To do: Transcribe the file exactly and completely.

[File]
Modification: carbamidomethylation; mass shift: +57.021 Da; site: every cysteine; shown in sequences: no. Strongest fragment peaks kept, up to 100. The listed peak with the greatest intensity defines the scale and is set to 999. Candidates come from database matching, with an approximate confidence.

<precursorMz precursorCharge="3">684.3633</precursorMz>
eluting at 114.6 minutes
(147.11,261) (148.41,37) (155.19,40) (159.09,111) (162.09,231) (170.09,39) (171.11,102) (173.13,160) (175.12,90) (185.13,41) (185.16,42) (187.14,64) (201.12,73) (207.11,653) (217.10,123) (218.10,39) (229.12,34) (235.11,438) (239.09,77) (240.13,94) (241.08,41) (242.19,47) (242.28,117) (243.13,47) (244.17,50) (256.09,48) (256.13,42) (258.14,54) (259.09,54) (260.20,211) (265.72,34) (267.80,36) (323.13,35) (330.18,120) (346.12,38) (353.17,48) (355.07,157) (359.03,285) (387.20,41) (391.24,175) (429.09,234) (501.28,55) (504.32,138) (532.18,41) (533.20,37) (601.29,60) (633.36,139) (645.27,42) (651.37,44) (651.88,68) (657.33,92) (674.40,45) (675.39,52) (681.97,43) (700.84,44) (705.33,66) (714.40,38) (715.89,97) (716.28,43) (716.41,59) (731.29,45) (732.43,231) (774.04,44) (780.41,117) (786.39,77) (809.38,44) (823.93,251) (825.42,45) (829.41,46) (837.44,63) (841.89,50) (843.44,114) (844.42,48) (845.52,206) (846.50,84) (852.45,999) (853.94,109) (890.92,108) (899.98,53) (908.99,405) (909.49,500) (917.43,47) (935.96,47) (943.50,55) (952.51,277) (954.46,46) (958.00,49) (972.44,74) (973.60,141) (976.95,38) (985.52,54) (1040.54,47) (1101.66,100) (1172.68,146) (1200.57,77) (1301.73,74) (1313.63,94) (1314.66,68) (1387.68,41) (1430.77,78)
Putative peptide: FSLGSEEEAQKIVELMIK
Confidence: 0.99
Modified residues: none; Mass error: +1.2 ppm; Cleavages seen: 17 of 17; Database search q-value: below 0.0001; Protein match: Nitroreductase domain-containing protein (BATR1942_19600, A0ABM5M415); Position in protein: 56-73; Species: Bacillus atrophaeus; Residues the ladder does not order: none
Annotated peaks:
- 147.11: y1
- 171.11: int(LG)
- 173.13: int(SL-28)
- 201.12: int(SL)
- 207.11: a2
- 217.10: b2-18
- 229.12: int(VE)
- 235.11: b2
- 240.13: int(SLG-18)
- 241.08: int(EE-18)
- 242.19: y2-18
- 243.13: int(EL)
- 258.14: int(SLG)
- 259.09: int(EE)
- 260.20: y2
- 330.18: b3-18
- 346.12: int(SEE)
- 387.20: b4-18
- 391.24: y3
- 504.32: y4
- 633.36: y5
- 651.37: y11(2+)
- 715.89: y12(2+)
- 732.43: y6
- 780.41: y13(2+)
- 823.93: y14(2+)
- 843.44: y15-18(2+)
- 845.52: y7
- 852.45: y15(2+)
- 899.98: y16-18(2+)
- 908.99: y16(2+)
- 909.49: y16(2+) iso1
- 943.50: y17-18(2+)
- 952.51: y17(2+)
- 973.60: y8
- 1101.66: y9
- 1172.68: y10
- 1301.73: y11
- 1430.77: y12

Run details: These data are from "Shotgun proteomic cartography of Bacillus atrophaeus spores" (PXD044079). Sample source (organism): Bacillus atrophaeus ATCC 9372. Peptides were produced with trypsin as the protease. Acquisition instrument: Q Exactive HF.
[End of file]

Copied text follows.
Modification: carbamidomethylation; mass shift: +57.021 Da; site: every cysteine; shown in sequences: no. Strongest fragment peaks kept, up to 100. The listed peak with the greatest intensity defines the scale and is set to 999. Candidates come from database matching, with an approximate confidence.

<precursorMz precursorCharge="3">684.3633</precursorMz>
eluting at 114.6 minutes
(147.11,261) (148.41,37) (155.19,40) (159.09,111) (162.09,231) (170.09,39) (171.11,102) (173.13,160) (175.12,90) (185.13,41) (185.16,42) (187.14,64) (201.12,73) (207.11,653) (217.10,123) (218.10,39) (229.12,34) (235.11,438) (239.09,77) (240.13,94) (241.08,41) (242.19,47) (242.28,117) (243.13,47) (244.17,50) (256.09,48) (256.13,42) (258.14,54) (259.09,54) (260.20,211) (265.72,34) (267.80,36) (323.13,35) (330.18,120) (346.12,38) (353.17,48) (355.07,157) (359.03,285) (387.20,41) (391.24,175) (429.09,234) (501.28,55) (504.32,138) (532.18,41) (533.20,37) (601.29,60) (633.36,139) (645.27,42) (651.37,44) (651.88,68) (657.33,92) (674.40,45) (675.39,52) (681.97,43) (700.84,44) (705.33,66) (714.40,38) (715.89,97) (716.28,43) (716.41,59) (731.29,45) (732.43,231) (774.04,44) (780.41,117) (786.39,77) (809.38,44) (823.93,251) (825.42,45) (829.41,46) (837.44,63) (841.89,50) (843.44,114) (844.42,48) (845.52,206) (846.50,84) (852.45,999) (853.94,109) (890.92,108) (899.98,53) (908.99,405) (909.49,500) (917.43,47) (935.96,47) (943.50,55) (952.51,277) (954.46,46) (958.00,49) (972.44,74) (973.60,141) (976.95,38) (985.52,54) (1040.54,47) (1101.66,100) (1172.68,146) (1200.57,77) (1301.73,74) (1313.63,94) (1314.66,68) (1387.68,41) (1430.77,78)
Putative peptide: FSLGSEEEAQKIVELMIK
Confidence: 0.99
Modified residues: none; Mass error: +1.2 ppm; Cleavages seen: 17 of 17; Database search q-value: below 0.0001; Protein match: Nitroreductase domain-containing protein (BATR1942_19600, A0ABM5M415); Position in protein: 56-73; Species: Bacillus atrophaeus; Residues the ladder does not order: none
Annotated peaks:
- 147.11: y1
- 171.11: int(LG)
- 173.13: int(SL-28)
- 201.12: int(SL)
- 207.11: a2
- 217.10: b2-18
- 229.12: int(VE)
- 235.11: b2
- 240.13: int(SLG-18)
- 241.08: int(EE-18)
- 242.19: y2-18
- 243.13: int(EL)
- 258.14: int(SLG)
- 259.09: int(EE)
- 260.20: y2
- 330.18: b3-18
- 346.12: int(SEE)
- 387.20: b4-18
- 391.24: y3
- 504.32: y4
- 633.36: y5
- 651.37: y11(2+)
- 715.89: y12(2+)
- 732.43: y6
- 780.41: y13(2+)
- 823.93: y14(2+)
- 843.44: y15-18(2+)
- 845.52: y7
- 852.45: y15(2+)
- 899.98: y16-18(2+)
- 908.99: y16(2+)
- 909.49: y16(2+) iso1
- 943.50: y17-18(2+)
- 952.51: y17(2+)
- 973.60: y8
- 1101.66: y9
- 1172.68: y10
- 1301.73: y11
- 1430.77: y12

Run details: These data are from "Shotgun proteomic cartography of Bacillus atrophaeus spores" (PXD044079). Sample source (organism): Bacillus atrophaeus ATCC 9372. Peptides were produced with trypsin as the protease. Acquisition instrument: Q Exactive HF.